The Word Made Fresh
1Jacob looked up and saw Esau coming with his four hundred men. He put the children with their mothers – Leah, Rachel and the two maids. 2He grouped the maids with their children, followed by Leah and her children, followed by Rachel and her son Joseph, 3then he walked on ahead of them, bowing to the ground seven times as he approached his brother.
4But Esau ran to him and gave him a big hug, throwing his arms around Jacob’s neck and kissing him, and they both wept. 5When Esau saw the women and children coming behind Jacob he asked Jacob about them. Jacob told him they were the children God had given him. 6The maids approached with their children, and bowed before him, 7then Leah with her children also bowed before Esau, and last of all Rachel with little Joseph came up and they, too, bowed down.
8“What did you mean by all those people and animals I met?” Esau asked.
Jacob answered, “I sent them to gain my lord’s friendship.”
9But Esau responded, “I have plenty, brother. Keep what is yours.”
10Jacob said, “No, no. If I meet with your approval, then please accept the gifts I bring you. Seeing your face is like seeing the face of God; you greeted me with such a wonderful welcome. 11Please,” he said, “accept these as my gifts to you. God has rewarded me tremendously, and I have all I could possibly want.” He continued to urge the gifts on Esau until Esau accepted all of it.
12Esau said, “Let’s head out together. I’ll go with you.”
13“The children are not strong, as you can see,” Jacob said, “and I have to take care of the flocks and herds. If we drive them too quickly the sheep will die. 14I’ll let you go on ahead, and I’ll come more slowly at the pace the cattle and children can manage, and I’ll come join you in Seir.”
15“Very well,” said Esau, “but let me leave some of my men to accompany you.”
Jacob said “Oh, no, you need not be so attentive to me.”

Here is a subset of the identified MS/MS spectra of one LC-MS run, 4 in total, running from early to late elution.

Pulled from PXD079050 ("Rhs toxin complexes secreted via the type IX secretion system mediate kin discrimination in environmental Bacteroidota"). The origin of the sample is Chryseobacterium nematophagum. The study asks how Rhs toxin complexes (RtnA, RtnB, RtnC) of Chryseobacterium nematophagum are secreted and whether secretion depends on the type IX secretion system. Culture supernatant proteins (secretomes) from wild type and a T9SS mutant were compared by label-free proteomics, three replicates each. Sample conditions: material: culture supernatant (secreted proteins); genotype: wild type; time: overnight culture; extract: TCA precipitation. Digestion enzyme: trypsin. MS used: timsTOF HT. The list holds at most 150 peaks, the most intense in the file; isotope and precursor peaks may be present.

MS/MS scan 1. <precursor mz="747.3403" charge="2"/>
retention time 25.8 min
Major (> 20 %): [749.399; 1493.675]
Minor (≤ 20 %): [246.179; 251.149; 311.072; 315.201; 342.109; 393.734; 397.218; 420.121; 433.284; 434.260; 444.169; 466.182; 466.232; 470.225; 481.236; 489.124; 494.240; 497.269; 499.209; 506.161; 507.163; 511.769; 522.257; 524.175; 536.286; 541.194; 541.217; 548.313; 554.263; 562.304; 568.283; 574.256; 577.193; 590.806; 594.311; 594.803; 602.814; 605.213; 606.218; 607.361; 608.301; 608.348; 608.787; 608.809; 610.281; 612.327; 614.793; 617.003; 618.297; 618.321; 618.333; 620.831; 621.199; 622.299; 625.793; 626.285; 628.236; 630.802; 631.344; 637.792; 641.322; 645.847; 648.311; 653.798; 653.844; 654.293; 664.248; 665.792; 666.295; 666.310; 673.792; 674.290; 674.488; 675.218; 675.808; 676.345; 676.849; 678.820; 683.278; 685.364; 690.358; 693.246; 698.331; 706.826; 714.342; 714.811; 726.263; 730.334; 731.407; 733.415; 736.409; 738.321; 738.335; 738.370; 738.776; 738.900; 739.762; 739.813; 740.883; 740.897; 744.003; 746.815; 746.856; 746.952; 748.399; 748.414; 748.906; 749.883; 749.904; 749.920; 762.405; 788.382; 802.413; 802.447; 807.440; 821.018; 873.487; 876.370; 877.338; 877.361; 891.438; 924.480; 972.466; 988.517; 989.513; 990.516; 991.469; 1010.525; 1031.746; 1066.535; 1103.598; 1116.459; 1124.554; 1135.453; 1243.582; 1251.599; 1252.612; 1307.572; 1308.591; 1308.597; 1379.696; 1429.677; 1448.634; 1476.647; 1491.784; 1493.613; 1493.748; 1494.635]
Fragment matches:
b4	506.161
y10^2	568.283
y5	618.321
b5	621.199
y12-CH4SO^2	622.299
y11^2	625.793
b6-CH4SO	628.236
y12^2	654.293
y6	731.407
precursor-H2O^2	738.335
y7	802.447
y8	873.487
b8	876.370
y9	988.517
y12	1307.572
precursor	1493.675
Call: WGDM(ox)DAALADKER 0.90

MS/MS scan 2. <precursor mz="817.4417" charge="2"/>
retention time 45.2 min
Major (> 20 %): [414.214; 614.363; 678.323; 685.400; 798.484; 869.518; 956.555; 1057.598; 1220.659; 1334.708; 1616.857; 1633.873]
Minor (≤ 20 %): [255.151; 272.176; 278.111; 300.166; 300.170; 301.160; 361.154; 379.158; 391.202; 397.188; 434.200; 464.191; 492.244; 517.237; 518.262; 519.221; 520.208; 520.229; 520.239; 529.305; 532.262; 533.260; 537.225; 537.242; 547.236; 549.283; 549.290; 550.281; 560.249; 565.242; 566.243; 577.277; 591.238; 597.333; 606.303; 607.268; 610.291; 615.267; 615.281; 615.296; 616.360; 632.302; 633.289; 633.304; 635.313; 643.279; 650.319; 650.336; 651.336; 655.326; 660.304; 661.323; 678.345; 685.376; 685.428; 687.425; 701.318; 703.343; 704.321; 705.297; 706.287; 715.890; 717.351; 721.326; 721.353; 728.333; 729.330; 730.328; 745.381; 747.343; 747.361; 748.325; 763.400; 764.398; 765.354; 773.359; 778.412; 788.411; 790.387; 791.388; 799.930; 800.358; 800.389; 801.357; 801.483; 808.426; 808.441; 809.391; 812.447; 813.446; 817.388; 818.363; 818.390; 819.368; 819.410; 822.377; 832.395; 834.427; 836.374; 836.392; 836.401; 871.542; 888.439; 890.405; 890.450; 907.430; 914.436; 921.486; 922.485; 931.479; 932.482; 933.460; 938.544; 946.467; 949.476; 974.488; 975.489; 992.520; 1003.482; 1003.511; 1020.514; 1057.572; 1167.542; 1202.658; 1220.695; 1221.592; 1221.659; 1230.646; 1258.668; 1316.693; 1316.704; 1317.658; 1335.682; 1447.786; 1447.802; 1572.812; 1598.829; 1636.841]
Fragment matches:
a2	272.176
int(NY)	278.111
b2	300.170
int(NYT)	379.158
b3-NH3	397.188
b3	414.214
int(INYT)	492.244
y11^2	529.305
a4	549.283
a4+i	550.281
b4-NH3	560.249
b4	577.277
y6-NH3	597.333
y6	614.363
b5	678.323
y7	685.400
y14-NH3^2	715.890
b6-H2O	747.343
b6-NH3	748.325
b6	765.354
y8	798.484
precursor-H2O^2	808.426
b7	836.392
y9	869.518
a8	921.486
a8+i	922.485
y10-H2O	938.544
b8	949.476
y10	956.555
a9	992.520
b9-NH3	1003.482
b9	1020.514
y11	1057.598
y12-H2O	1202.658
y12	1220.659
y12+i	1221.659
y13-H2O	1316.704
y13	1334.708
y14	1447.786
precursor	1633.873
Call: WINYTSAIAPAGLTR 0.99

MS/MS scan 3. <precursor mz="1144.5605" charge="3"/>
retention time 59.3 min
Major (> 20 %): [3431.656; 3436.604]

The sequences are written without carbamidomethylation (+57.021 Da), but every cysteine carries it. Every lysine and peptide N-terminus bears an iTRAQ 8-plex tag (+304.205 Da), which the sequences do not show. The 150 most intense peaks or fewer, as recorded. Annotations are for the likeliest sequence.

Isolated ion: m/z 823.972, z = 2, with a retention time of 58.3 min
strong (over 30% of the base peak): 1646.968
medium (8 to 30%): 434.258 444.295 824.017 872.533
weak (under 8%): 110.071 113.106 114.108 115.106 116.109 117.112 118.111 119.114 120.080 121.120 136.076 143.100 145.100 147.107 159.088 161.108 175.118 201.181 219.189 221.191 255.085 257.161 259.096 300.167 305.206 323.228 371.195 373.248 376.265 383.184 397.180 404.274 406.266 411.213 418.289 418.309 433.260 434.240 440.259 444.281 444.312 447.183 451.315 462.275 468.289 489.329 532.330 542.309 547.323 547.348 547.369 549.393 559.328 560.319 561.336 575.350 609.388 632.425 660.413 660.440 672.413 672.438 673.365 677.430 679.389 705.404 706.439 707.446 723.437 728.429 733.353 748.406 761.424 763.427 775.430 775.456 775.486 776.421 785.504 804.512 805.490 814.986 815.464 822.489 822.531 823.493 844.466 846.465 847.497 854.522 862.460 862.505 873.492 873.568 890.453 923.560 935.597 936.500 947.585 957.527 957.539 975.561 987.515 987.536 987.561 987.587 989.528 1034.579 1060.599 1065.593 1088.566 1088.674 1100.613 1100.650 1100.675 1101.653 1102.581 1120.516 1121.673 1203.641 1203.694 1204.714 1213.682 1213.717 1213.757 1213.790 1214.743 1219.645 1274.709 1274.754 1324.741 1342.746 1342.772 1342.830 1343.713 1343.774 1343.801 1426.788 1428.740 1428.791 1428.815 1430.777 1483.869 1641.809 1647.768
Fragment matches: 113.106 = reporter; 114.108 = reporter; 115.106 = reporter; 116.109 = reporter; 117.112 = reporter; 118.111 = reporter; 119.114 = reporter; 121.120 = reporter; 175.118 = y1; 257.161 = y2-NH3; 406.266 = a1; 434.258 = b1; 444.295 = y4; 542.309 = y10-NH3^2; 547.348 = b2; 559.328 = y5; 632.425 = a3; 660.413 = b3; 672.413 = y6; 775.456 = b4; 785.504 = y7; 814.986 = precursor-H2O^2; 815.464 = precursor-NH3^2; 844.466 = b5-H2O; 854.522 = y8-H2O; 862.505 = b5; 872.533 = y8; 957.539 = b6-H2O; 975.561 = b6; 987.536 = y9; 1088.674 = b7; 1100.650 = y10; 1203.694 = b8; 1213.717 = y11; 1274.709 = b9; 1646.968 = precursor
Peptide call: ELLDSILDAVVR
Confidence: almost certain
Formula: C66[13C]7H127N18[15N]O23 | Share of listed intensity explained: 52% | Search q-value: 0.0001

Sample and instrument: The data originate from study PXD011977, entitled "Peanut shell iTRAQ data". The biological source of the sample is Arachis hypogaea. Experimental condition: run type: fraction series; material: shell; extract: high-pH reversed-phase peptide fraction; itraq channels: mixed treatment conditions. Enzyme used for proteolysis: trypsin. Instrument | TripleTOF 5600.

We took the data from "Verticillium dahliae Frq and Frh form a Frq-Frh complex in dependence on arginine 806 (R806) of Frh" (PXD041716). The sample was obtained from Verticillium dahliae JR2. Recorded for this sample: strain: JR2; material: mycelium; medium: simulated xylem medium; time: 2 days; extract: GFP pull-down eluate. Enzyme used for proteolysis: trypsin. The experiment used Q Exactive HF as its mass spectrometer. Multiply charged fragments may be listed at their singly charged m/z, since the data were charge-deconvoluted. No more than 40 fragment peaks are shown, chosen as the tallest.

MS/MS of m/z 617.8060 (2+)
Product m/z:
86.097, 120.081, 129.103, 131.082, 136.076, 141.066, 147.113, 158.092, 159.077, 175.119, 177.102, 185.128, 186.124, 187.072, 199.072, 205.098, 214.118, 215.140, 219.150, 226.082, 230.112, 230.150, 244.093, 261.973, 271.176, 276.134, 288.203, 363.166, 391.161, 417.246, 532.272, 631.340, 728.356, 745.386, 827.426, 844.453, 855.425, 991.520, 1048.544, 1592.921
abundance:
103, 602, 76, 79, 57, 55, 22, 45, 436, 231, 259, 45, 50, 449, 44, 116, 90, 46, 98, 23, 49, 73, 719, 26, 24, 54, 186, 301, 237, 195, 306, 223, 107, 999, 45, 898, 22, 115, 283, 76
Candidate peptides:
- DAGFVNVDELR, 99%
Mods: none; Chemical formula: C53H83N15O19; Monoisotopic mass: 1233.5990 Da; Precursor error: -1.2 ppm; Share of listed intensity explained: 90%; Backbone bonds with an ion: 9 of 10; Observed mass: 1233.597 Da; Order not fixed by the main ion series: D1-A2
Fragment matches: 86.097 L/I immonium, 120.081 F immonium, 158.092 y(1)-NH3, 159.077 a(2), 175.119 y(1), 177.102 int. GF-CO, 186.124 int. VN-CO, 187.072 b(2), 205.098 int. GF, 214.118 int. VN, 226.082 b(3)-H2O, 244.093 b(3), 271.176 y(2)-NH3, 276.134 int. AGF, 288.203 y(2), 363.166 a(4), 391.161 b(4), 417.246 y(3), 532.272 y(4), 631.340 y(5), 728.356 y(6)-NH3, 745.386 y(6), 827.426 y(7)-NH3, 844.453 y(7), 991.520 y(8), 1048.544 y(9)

16So Esau went back to Seir, 17but Jacob traveled to Succoth. He built a shelter for himself and stalls for his livestock — which is why the place is called Succoth, which means “shelters.”
18Jacob continued to journey on from Paddan-aram until he arrived at the city of Shechem in Canaan. He put up his tents just outside the city, 19and bought the land on which he camped from Hamor’s son, Shechem, and his brothers. He paid one hundred qesitah for the land. 20He made an altar there and called it El-Elohe-Israel.
1-3: Here comes Esau, and Jacob is frantic now with panic. In addition to the five groups of animal gifts he now divides his family between the maids and their kids, Leah and her children, and Rachel with the infant Joseph. By the time Esau gets to him he will have gotten a pretty good idea of who Jacob has become.
4-11: But Jacob needn’t have bothered. Esau runs to meet him, hugs and kisses him and cries with him. Jacob introduces all his wives and children to Esau. Coming into Esau’s territory, courtesy requires that he bring a gift, and he now presents Esau with the extravagant collection of domestic animals. Courtesy requires Esau to refuse to accept. Courtesy requires Jacob to insist. So now Esau has lots of stuff.
12-14: Esau offers to accompany him to their father’s home, but Jacob makes excuses. Does he not trust his brother?
15-17: Esau offers then to leave a contingency of his men to accompany Jacob, but Jacob again begs off. Does he not trust his brother? It appears not, for they go now their separate ways — Esau to Seir, Jacob to Succoth.
18-20: Arriving at Bethel, Jacob purchases a tract of land and builds an altar on which to present offerings to “God, the God of Israel.” Israel, at this point, is Jacob, of course.
When we admit a mistake we have made in life and sincerely try to make amends, things usually work out for the best. If you have had such an experience, don’t forget to acknowledge your indebtedness to God and make a place, an “altar” to remind you of God’s providence. It can be a note in a journal, perhaps, or some object to remind you of a time God rescued you. I have a smooth river rock in the glove compartment of my car. I have carried it for more than forty years. What it reminds me of is not your business, but I will never forget the time and place when I picked it up to keep as a memento.